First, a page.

What are your first thoughts when you hear the word “dyslexic”? Poor spelling? Can’t read? Stupid? It’s ok if that’s what you think because it’s a common misconception.
My name is Erika. I have a first-class degree in Project Management and I was the APM Graduate of the Year 2022. I have dyslexia and dyscalculia. I don’t say this to brag, I say this to show that my dyslexia does not define me and it does not prevent me from achieving great things. It makes it harder, but not impossible.
Dyslexia is more common than people think; around 10% of the population have it, which equates to a whopping 1 in 8 people in the workplace. Some of the most famous and creative individuals of our time are, or were, dyslexic: Richard Branson, Steven Spielberg, Steve Jobs and Walt Disney, just to name a few. It’s also so much more than issues with spelling and reading, with the official definition being: “a learning difficulty that primarily affects the skills involved in accurate and fluent word reading and spelling… features of dyslexia are difficulties in phonological awareness, verbal memory, and verbal processing speed." Meanwhile, dyscalculia is a “specific and persistent difficulty in understanding numbers which can lead to a diverse range of difficulties with mathematics." and it’s thought that around 60% of dyslexics also have dyscalculia.
I’ll start with the negatives to get them out the way. Yes, dyslexics are not the best with reading or spelling, but who cares? With the technology we have today, you don’t need to be the quickest reader or be able to spell. I even have software that reads text aloud to me so I can read at a faster pace which means that I don’t have to read the text over and over again to understand what it means, and we all have a spell checker — I even have an advanced version that spell checks everything for me. Dyslexics also have issues with working memory, maths (dyscalculia), organisation, spatial awareness, motor control, listening and visual stress. Visual stress is a big blocker for me which is why I use coloured overlays.
These difficulties can cause lots of issues in the workplace, for example: showing up to meetings late, fatigue caused by having to re-read things, headaches, writing the wrong things in emails or reports, doing something wrong because the instruction was given verbally and reporting the wrong figures at the end of the month because you keep reading the numbers wrong.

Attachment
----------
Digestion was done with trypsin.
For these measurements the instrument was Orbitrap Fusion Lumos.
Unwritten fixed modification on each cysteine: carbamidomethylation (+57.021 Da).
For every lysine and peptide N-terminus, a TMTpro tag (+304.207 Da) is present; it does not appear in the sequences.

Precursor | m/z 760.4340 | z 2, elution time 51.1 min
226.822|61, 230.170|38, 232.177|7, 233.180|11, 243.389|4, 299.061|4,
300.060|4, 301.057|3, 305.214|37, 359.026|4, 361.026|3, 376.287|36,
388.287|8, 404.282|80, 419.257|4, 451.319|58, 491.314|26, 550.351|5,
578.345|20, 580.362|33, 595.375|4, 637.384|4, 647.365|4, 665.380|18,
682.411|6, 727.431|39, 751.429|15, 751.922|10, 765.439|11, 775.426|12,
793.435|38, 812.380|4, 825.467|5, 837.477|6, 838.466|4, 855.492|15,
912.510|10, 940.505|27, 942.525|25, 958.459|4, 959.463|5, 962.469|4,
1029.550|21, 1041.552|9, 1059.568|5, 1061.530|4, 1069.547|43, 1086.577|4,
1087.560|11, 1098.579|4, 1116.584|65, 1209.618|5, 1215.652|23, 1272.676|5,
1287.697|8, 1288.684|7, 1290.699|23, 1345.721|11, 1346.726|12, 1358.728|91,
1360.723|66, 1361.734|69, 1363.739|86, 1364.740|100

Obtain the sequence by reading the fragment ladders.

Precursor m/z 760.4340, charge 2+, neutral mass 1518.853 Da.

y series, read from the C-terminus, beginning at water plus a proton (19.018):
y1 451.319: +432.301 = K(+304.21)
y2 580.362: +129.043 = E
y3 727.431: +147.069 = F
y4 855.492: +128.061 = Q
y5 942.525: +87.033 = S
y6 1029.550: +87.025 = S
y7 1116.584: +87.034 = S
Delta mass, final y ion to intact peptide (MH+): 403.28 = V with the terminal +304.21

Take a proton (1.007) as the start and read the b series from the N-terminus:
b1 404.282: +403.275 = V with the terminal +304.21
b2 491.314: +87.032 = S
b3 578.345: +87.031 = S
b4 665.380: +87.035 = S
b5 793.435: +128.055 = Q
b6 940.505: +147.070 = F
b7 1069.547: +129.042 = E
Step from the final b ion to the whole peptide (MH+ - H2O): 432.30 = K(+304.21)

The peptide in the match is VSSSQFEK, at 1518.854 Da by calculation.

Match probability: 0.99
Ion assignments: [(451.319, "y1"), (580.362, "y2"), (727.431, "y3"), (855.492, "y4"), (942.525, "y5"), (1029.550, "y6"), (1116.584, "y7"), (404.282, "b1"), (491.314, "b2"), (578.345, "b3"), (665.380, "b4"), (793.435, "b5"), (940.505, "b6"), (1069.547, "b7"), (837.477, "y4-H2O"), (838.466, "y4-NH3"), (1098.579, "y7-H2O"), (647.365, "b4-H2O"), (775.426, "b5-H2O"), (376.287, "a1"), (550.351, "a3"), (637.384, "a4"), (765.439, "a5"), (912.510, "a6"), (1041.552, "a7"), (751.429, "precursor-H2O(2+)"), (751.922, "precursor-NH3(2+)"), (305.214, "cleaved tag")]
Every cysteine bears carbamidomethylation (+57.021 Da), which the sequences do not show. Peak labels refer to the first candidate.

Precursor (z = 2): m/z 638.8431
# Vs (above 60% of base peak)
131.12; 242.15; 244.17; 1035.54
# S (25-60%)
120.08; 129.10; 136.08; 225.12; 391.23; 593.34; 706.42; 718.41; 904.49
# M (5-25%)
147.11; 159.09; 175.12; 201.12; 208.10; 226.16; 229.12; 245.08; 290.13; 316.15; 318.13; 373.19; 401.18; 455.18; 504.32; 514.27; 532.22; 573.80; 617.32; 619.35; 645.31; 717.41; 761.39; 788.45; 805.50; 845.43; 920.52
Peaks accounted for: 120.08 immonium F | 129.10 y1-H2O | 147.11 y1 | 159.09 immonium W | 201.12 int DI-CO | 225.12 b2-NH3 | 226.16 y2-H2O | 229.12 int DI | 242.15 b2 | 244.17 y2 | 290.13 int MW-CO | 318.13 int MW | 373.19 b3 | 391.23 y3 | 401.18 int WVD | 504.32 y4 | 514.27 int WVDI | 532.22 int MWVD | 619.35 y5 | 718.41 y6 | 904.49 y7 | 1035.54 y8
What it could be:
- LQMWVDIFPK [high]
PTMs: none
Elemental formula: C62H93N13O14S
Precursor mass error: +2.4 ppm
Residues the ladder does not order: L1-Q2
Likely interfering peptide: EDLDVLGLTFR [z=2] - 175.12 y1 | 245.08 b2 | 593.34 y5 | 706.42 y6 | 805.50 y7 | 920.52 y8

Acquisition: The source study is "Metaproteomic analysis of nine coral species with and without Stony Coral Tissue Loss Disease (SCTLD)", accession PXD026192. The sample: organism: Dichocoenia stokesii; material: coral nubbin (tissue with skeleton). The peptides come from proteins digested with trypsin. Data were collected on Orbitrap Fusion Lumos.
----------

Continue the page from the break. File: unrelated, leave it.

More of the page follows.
What about the good things then? What are dyslexics really good at? We are good at dyslexic thinking. This is a new phrase recently added to the oxford dictionary and as a recognised skill on LinkedIn. Dyslexic thinking is “an approach to problem solving, assessing information, and learning… that involves pattern recognition, spatial reasoning, lateral thinking, and interpersonal communication." Personally, I find that having these skills and strengths are worth the struggles I have in other areas. My dyslexia enables me to have a different view of the world and allows me to see things that others can’t; it helps me tell stories in a different way and it gives me the big picture thinking that I rely on greatly as a Project Manager.
After I was diagnosed, I went down a rabbit hole by reading everything I could about dyslexia. I had so many questions and wanted to know if what I thought was my personality traits or quirks, was actually because of my dyslexia. For my BSc dissertation with the University of Cumbria, I decided to research how dyslexia impacts project professionals. To do this, I identified a range of competencies required for project management and compared these to the strengths and weaknesses of being dyslexic. The research suggested that dyslexia would negatively impact a project professional’s ability to carry out project tasks such as producing project documents, keeping schedules on track and managing project cost. However, it would also positively impact them by making them better communicators and big-picture thinkers.
I also used a questionnaire to understand the experiences of dyslexic project professionals. The questionnaire data concluded that people with dyslexia do not fully understand how their dyslexia effects them at work and they don’t think their employers do either. Not all participants received reasonable adjustments after disclosing their dyslexia to their employer which can be attributed to them not knowing what to ask for (i.e. not understanding what reasonable adjustments they can ask for). It was evident in the data that project professionals fear the stigma that is still associated with dyslexia and unfortunately their fears are substantiated with 37% of participants who had disclosed experiencing this negative stigma from either there employing organisation, or from their colleagues. If people are too fearful to come forward and disclose their dyslexia, they cannot receive the help and support that is available to them which can lead to issues such as poor motivation, low self-esteem and depression.
In a profession which is already highly stressful, employers and line managers of dyslexic project professionals need to ensure that they have the required support to overcome the obstacles that dyslexia causes. The only way to remove the stigma is through education.
To conclude, if you are lucky enough to have someone with dyslexia in your team, tailor their work to harness their strengths and support them to overcome their challenges. Keep in mind that the severity of dyslexia varies from person to person. And if you are dyslexic like me, play it to your strengths, speak openly about your challenges and work with your team and organisation to educate and increase awareness.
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